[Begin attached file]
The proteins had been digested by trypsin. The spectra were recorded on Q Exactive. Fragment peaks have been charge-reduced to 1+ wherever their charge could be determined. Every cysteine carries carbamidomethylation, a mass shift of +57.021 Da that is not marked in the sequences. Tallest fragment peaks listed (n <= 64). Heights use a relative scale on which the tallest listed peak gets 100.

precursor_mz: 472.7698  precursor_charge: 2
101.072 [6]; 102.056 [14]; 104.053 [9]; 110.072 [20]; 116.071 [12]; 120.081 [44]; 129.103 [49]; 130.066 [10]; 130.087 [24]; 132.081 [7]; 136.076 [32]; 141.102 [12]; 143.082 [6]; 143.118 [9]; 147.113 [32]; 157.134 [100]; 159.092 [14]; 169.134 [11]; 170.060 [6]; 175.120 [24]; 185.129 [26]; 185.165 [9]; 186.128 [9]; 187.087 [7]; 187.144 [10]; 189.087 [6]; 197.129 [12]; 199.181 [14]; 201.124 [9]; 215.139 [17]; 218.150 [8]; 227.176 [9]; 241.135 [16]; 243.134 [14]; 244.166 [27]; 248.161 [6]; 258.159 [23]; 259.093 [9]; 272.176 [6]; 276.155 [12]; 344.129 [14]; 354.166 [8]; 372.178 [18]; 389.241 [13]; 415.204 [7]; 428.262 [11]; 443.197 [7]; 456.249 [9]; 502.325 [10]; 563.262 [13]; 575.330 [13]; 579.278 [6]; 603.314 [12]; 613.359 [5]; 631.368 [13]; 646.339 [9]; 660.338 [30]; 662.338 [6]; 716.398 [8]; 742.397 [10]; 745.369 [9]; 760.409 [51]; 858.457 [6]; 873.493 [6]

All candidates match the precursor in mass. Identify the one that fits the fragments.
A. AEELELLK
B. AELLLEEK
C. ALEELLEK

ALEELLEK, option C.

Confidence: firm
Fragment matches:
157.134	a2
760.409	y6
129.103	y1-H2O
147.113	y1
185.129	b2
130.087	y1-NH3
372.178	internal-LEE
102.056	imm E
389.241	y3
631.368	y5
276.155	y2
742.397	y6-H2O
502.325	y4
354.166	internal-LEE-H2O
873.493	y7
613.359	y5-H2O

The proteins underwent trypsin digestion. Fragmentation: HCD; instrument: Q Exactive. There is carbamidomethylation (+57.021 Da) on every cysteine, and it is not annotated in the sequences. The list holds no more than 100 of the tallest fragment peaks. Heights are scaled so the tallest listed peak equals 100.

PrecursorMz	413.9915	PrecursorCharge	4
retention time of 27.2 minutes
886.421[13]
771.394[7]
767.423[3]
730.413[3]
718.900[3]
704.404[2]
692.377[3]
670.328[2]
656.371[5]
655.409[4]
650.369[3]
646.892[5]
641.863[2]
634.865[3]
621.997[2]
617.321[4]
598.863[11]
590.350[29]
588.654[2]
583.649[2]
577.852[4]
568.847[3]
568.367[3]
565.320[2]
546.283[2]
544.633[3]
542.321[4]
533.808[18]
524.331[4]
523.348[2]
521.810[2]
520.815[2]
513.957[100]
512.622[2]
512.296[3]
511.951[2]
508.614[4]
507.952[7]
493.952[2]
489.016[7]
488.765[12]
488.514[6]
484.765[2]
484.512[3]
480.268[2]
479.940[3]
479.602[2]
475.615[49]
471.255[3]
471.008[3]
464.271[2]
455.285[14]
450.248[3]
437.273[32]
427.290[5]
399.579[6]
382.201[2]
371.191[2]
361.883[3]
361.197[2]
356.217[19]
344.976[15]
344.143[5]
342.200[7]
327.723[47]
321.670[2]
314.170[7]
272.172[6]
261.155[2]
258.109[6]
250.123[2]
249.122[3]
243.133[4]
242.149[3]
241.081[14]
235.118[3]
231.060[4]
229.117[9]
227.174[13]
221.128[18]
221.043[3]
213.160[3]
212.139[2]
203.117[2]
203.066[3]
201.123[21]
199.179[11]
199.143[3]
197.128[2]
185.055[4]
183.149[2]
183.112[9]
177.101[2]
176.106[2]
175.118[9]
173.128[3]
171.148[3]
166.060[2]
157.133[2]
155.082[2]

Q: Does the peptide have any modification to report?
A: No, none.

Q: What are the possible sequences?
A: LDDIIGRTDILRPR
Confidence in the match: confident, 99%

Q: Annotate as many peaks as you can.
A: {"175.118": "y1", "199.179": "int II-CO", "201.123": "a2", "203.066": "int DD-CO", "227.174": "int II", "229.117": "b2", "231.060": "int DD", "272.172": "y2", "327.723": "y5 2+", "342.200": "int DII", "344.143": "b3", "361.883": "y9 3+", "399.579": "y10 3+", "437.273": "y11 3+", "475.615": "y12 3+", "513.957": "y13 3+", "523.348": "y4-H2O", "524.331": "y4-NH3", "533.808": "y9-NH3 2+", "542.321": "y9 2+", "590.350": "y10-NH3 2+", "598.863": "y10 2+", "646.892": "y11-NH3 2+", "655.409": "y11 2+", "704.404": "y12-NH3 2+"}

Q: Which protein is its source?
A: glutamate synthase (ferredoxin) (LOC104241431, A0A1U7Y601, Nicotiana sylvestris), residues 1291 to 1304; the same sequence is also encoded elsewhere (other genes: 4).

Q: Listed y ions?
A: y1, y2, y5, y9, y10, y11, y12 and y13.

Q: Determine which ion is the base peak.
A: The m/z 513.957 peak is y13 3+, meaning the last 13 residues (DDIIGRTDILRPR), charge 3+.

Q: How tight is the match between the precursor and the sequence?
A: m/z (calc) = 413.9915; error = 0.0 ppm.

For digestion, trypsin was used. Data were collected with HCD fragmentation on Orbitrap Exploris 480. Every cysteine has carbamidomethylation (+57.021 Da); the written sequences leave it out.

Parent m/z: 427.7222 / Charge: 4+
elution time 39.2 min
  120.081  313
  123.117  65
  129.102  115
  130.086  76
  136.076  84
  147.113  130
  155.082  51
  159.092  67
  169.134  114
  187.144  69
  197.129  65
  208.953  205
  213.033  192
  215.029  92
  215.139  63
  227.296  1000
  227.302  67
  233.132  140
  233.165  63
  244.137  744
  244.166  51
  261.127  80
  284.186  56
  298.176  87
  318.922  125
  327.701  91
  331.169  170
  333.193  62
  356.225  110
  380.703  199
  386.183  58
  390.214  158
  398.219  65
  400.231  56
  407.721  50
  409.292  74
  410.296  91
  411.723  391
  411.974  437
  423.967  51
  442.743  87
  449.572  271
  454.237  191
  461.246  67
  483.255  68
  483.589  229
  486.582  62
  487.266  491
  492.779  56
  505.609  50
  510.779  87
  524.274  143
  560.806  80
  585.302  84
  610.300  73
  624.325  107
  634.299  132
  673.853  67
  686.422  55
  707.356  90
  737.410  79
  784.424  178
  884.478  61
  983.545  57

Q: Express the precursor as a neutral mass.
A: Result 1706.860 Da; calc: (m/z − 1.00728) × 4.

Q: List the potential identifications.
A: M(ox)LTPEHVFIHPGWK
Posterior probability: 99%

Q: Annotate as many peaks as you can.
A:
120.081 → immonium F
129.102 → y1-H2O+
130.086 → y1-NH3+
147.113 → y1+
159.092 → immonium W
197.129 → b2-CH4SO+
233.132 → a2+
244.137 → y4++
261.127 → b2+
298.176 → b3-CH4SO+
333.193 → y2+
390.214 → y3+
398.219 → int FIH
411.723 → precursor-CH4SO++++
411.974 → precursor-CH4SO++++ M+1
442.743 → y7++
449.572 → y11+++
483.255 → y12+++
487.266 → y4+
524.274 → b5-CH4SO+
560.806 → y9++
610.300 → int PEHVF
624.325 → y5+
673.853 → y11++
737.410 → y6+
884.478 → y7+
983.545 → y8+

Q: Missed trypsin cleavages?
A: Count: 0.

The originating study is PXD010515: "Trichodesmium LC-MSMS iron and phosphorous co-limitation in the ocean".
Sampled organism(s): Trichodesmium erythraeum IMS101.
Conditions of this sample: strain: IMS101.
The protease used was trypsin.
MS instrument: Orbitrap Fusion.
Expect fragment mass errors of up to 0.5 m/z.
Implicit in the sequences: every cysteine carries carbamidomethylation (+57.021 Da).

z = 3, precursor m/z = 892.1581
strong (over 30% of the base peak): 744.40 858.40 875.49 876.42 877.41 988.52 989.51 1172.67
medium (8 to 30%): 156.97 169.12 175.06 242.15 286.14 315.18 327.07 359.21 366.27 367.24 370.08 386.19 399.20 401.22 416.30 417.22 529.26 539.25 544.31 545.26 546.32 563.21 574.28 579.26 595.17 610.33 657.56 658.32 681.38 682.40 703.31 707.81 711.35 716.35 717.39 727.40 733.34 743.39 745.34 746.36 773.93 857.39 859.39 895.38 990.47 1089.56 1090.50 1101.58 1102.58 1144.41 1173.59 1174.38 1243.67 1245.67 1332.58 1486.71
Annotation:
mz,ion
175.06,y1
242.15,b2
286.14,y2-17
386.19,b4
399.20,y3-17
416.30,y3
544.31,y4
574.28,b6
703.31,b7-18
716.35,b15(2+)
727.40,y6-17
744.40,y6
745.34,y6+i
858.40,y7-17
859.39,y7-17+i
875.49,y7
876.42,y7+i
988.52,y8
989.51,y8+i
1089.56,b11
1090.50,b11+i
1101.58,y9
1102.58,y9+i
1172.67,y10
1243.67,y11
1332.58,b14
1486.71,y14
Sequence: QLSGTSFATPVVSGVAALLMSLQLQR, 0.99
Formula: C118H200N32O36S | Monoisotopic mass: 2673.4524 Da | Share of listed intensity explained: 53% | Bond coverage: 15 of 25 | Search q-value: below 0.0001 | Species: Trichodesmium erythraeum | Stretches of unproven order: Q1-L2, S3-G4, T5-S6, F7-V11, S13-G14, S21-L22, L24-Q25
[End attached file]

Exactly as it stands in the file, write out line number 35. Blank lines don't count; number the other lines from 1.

704.404[2]